The mighty first draft. We have such great expectations, don’t we? We all want perfection. We all imagine we will produce a manuscript that makes us smile, laugh, cry and cheer the first time around. After all, if we can’t get it down the first time, then it must not be our true vision, right? We must not be every bit the storyteller we imagine? Right?
Wrong. It just doesn’t work that way.
Well, not for me, at least. And I should know. I’m fighting the first-draft-blues myself just now.
Now don’t get me wrong–my WIP is delightful, delicious and every bit as juicy as I hoped it would be when I first sank my teeth into it several months ago. But it’s not great. It’s flawed. Hugely flawed. And what’s more is I know it’s hugely flawed, even as I write, and write and write.
But you know what? It’s supposed to be. Because first drafts are supposed to need work. Lots of it.
Now the fall is a big birthday season in our house, so lately I’ve been thinking of story structure and development like a birthday cake.
Bear with me: You start with the basic cake. Say, a simple yellow sheet cake. This sheet cake is your first draft. It’s solid, it’s the foundation of your masterpiece, but it’s not nearly enough on its own. Still, it has to be a good cake or else all the decorations, all the buttercream roses or the piped scalloped edging or the Scooby Doo candles, will not make up for a bad tasting cake. (Not in our house, at least. )
Next is your crumb coat. Draft #2. This is your thin coat to keep those dastardly crumbs from rising to the surface of your beautiful finished product. Again, nothing too fancy or too involved. We’re still working on the foundation here. Evening out the sides, making sure we have clean corners, a nice flat top, etc.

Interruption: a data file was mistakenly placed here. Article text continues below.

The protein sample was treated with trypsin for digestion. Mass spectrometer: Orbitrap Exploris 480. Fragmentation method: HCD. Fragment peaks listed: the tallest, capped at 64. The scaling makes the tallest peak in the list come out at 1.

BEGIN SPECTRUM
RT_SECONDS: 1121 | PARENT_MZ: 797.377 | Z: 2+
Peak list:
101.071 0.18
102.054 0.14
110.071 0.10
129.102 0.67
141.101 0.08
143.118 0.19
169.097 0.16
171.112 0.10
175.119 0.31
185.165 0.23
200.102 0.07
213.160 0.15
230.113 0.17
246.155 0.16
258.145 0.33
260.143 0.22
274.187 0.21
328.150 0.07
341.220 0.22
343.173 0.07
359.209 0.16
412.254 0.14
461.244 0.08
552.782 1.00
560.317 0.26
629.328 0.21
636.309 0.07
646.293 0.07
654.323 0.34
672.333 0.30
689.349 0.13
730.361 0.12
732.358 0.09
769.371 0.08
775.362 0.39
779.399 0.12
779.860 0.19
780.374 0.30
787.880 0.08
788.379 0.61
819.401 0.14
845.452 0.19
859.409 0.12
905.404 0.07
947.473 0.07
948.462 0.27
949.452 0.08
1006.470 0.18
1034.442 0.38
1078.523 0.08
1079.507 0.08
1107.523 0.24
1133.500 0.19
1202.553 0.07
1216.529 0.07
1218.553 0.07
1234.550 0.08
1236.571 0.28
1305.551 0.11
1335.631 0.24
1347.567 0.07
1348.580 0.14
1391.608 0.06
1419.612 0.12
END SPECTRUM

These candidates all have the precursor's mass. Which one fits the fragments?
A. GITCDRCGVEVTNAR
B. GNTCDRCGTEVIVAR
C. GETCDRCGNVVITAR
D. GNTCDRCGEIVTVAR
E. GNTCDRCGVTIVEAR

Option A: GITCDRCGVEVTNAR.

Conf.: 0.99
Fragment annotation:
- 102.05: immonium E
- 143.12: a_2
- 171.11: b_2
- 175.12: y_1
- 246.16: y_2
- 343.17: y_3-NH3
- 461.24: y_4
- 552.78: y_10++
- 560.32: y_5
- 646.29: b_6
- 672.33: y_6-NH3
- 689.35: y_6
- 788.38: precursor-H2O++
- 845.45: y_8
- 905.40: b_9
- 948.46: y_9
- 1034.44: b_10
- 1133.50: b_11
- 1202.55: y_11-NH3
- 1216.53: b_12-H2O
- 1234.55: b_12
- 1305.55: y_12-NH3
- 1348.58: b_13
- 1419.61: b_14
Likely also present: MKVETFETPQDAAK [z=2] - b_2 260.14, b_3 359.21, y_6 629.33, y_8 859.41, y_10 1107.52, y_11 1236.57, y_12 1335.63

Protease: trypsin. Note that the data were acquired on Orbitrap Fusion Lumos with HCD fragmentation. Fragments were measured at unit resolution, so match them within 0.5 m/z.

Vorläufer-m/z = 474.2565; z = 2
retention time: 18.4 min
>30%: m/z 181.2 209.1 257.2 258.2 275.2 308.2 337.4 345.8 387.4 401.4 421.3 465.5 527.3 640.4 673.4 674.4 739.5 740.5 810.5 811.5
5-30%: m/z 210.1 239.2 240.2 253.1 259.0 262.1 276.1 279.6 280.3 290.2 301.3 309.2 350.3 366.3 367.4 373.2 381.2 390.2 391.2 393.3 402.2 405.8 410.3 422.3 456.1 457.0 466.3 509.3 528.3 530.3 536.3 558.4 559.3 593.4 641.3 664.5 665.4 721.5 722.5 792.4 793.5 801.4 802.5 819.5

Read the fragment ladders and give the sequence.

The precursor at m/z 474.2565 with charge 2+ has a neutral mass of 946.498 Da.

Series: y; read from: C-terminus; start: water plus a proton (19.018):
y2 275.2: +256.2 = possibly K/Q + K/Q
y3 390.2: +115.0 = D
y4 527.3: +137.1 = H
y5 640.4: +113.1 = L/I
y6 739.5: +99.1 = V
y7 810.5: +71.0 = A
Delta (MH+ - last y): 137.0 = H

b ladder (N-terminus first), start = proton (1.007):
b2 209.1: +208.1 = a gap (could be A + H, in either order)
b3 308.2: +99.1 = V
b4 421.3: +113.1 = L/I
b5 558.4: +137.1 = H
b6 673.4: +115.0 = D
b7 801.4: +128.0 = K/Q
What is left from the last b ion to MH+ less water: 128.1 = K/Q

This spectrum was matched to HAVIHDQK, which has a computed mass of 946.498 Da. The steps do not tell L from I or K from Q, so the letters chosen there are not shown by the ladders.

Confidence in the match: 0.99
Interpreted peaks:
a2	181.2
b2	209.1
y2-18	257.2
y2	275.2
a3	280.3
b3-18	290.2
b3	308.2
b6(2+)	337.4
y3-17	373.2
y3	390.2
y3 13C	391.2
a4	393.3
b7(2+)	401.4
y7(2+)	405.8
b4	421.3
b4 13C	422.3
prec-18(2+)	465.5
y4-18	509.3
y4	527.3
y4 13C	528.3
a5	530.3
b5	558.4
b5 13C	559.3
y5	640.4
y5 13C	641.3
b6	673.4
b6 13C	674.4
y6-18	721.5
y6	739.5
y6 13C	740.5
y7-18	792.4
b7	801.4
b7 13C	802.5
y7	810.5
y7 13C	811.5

Now with draft #3, we’re finally getting closer to the good stuff. We know we’ve got a strong base so we can begin to apply the final coat of frosting liberally, making sure the surface is the smoothest surface possible. Then, only when we have that smooth surface can we safely and confidently move on to…
Draft #4.The decorations. So get out those frosting bags and go for it. Put the finishing touches on that masterpiece, light those candles, and send it out to be enjoyed.
Now that’s not to say every manuscript will take 4 drafts. (I could have easily used the 14-tiered wedding cake for this analogy–I’ve baked those cakes too, if you know what I mean.) The point is that a first draft is just that. The first. Of many.
So shake off that crumb coat of self-doubt and cuticle-tearing-pressure and take comfort, as I do, that the point of a first draft is to simply get it down. A first draft doesn’t have to be beautiful or tidy or frankly even enjoyable. It just has to be done.
Then you can get to the good stuff.